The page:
My hope is that the examples provided here will enable you to identify patients for whom medical hypnosis would be a prime treatment option and whom you might consider referring to a consultant experienced in these techniques. Hypnosis is useful in medicine when patients have physical or emotional problems that are due at least in part to the patients' own unconscious limitation of their capacities: Medical hypnosis helps these patients break through their limitations to free their unconscious potential for solving problems.3,25 Although responsiveness to hypnotherapy cannot always be predicted, referral will most likely be suitable for patients with certain medical conditions--eg, chronic headache, chronic back pain, psychogenic weakness or paralysis, chronic constipation, and irritable bowel syndrome--that typically respond well to medical hypnosis. Panic attacks and phobias often lessen substantially in response to hypnosis as do conditions associated with amnesia. Seemingly straightforward organic conditions may improve unexpectedly, as the cases described here illustrate. Identifying underlying issues during trance and removing some stumbling blocks to success can help intractably obese patients. As is true for the addictions, the problems underlying obesity are usually so complex that seeking definitive cure through hypnosis or through any other single approach is not realistic; nonetheless, hypnosis can be a key technique for preparing patients to accept change and to refrain from thwarting their own success.
Related Treatment Tips
This article discusses heterohypnosis only; a variant of this technique is self-hypnosis, which involves the same processes but is done at the patient's own direction.2,26 Self-hypnosis may be facilitated initially through heterohypnosis. I teach self-hypnosis to most of my patients as a way to provide affordable daily reinforcement. In this respect, self-hypnosis bears some similarity to meditation.27
Even if you later decide to learn hypnosis, one simple skill--"closed-eye history taking"--can be helpful for diagnosis right now.9,28 For difficult cases, this technique can be a powerful adjunct to the traditional method of obtaining the medical history. Closed-eye history taking is a simple, effective technique that involves only one activity: asking the patient to close his or her eyes while the medical history is being obtained, "... the better to focus on things." Dr Albert Ray describes his experience with this technique in "Closed-eye History Taking,"29 a videotape available from KP San Diego's Department of Preventive Medicine. (Contact Vincent.J.Felitti-MD@kp.org.) Dr Ray was bold enough to try this approach for the first time in the urgent appointment clinic. This videotape includes long-term follow-up of his patient so you can see the often-profound results of this small change in practice.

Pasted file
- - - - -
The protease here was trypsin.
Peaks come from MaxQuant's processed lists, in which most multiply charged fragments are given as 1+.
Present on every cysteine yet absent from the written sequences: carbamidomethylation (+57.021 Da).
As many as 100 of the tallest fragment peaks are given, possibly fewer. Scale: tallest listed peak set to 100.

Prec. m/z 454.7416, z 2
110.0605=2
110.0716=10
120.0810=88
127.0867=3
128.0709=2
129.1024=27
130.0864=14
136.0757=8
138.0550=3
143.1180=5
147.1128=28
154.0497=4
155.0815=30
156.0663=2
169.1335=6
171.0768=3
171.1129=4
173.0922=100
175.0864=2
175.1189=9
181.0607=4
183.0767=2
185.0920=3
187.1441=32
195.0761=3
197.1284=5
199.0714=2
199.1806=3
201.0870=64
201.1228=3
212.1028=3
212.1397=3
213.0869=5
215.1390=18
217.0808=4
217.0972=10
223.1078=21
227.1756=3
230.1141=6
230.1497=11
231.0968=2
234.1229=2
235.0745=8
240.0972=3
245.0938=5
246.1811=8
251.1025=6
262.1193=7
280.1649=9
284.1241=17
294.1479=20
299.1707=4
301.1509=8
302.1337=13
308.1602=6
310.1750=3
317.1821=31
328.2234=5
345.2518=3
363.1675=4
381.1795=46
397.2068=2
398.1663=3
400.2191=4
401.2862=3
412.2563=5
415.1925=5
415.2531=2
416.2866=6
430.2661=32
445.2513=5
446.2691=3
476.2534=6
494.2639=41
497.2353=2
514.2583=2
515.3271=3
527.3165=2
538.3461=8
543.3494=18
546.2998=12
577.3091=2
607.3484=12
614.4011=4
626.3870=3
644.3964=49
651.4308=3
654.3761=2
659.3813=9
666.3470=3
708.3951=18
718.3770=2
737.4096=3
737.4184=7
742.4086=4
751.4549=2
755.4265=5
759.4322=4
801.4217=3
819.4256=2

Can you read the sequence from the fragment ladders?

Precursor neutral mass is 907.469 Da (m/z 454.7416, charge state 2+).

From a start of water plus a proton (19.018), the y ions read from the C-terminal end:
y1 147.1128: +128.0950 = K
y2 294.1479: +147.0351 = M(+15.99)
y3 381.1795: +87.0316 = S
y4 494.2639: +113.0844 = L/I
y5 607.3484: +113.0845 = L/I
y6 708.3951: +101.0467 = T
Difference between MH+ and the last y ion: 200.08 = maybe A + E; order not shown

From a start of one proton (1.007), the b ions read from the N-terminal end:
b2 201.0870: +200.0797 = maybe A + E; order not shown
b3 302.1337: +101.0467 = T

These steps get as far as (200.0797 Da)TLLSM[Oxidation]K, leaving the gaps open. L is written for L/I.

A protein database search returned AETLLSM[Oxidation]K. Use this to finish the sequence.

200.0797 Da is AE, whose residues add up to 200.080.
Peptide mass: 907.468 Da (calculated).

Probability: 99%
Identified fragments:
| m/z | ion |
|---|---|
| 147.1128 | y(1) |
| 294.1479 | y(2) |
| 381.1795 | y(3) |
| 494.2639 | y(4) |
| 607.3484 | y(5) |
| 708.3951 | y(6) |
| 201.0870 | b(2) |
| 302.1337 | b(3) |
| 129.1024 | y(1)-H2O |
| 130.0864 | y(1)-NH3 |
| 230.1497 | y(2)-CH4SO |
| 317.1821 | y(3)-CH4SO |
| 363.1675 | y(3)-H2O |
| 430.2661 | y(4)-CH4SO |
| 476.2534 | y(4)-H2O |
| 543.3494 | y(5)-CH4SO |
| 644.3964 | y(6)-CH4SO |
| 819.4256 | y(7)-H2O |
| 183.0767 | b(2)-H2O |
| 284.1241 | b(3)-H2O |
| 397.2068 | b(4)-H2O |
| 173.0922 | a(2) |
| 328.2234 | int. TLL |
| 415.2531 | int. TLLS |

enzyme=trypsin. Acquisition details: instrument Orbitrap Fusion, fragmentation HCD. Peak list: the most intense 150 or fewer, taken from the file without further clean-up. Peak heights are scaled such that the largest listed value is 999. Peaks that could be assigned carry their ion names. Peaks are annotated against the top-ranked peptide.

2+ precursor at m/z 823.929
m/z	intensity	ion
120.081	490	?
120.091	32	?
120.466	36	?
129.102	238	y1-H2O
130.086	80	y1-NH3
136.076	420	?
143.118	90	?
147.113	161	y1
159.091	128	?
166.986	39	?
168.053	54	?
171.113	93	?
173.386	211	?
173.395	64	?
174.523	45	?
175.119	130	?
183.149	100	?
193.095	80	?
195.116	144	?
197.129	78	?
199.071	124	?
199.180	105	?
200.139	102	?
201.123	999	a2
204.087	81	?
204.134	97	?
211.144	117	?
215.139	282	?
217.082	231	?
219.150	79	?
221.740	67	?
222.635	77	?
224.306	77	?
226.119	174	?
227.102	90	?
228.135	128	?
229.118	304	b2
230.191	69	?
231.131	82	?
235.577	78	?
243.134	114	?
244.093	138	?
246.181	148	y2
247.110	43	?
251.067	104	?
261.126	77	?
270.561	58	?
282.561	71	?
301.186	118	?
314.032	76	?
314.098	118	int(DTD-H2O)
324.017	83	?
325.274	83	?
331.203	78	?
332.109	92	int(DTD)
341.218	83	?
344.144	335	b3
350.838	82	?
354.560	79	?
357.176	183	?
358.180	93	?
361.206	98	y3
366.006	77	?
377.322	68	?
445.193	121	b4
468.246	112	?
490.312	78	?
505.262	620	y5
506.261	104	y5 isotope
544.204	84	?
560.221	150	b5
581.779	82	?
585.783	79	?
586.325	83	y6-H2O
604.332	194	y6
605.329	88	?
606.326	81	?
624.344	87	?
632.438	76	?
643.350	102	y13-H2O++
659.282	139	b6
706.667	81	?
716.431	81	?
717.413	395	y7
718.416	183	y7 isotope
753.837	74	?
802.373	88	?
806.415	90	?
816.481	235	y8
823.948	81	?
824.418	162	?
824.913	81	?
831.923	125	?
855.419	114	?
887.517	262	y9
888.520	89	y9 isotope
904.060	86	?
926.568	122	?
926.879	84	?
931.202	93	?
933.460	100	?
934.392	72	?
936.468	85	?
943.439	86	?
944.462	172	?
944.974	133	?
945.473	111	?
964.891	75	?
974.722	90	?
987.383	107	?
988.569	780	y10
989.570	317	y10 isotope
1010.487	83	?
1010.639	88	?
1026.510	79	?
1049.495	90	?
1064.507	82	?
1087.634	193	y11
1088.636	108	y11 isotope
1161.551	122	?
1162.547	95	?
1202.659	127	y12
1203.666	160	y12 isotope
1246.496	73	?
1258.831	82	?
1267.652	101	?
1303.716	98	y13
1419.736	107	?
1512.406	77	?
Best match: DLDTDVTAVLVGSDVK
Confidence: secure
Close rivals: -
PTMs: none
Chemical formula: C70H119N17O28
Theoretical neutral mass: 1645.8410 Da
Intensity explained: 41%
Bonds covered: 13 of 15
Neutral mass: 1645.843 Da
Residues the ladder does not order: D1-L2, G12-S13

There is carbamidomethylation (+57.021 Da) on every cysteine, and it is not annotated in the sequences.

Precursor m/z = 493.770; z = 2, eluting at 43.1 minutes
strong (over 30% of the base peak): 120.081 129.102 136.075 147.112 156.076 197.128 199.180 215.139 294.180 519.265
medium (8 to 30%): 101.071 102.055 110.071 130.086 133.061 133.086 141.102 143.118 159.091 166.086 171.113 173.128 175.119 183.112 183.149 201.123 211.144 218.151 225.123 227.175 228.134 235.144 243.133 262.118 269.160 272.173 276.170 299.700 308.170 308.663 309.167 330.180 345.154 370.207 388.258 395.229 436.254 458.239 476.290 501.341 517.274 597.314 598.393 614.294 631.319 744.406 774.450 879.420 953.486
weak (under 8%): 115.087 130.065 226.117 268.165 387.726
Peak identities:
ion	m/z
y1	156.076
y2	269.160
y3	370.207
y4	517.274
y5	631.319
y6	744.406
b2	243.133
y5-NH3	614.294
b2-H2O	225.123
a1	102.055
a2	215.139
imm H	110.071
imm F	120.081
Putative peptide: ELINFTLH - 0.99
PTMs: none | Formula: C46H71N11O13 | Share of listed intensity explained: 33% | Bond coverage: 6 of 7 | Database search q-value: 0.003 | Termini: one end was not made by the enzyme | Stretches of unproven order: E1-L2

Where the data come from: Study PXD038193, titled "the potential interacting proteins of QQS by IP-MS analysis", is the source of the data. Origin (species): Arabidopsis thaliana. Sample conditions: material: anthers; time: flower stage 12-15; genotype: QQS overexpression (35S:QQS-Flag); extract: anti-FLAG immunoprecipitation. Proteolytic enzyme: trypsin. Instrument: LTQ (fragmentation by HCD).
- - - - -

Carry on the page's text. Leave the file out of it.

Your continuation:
Whether using medical hypnosis or parahypnotic techniques such as closed-eye history taking, you should understand that a unique treatment approach is necessary for each patient and for each situation.2,30 Recognize that the patient's condition will naturally improve when unconscious obstacles within the patient are removed.3,31 Expect change to be not only possible but inevitable. Emphasize the positive, including the effort to discover what is right about that person's life. Have your patients tell you their own story with eyes closed so that they convey experiential recollections instead of intellectualizations. Understand that whatever you do, you will influence each patient; the question is how to ensure that the influence is beneficial.32 Offer patients an alternative to their symptoms--an alternative more positive than the patient's current belief. Use metaphors and stories to plant the right suggestion, and then be willing to give each patient supportive follow-up by telephone and e-mail. I use a computer-driven system of automated telephone calls that pose questions and that record the patient's answers while interposing supportive responses.33
Medical hypnosis offers physicians the ability to effect beneficial change even in difficult cases. Often this change occurs quickly, and sometimes it appears in unexpectedly beneficial ways. To the disadvantage of patients as well as physicians, medical hypnosis is underutilized as a therapeutic modality. In addition, certain parahypnotic techniques are simple to learn and can be readily used in everyday medical practice, especially in taking the medical history. Especially in this era of emphasis on cost-effectiveness, both medical hypnosis and certain parahypnotic techniques (eg, closed-eye history taking) may be of special interest to physicians.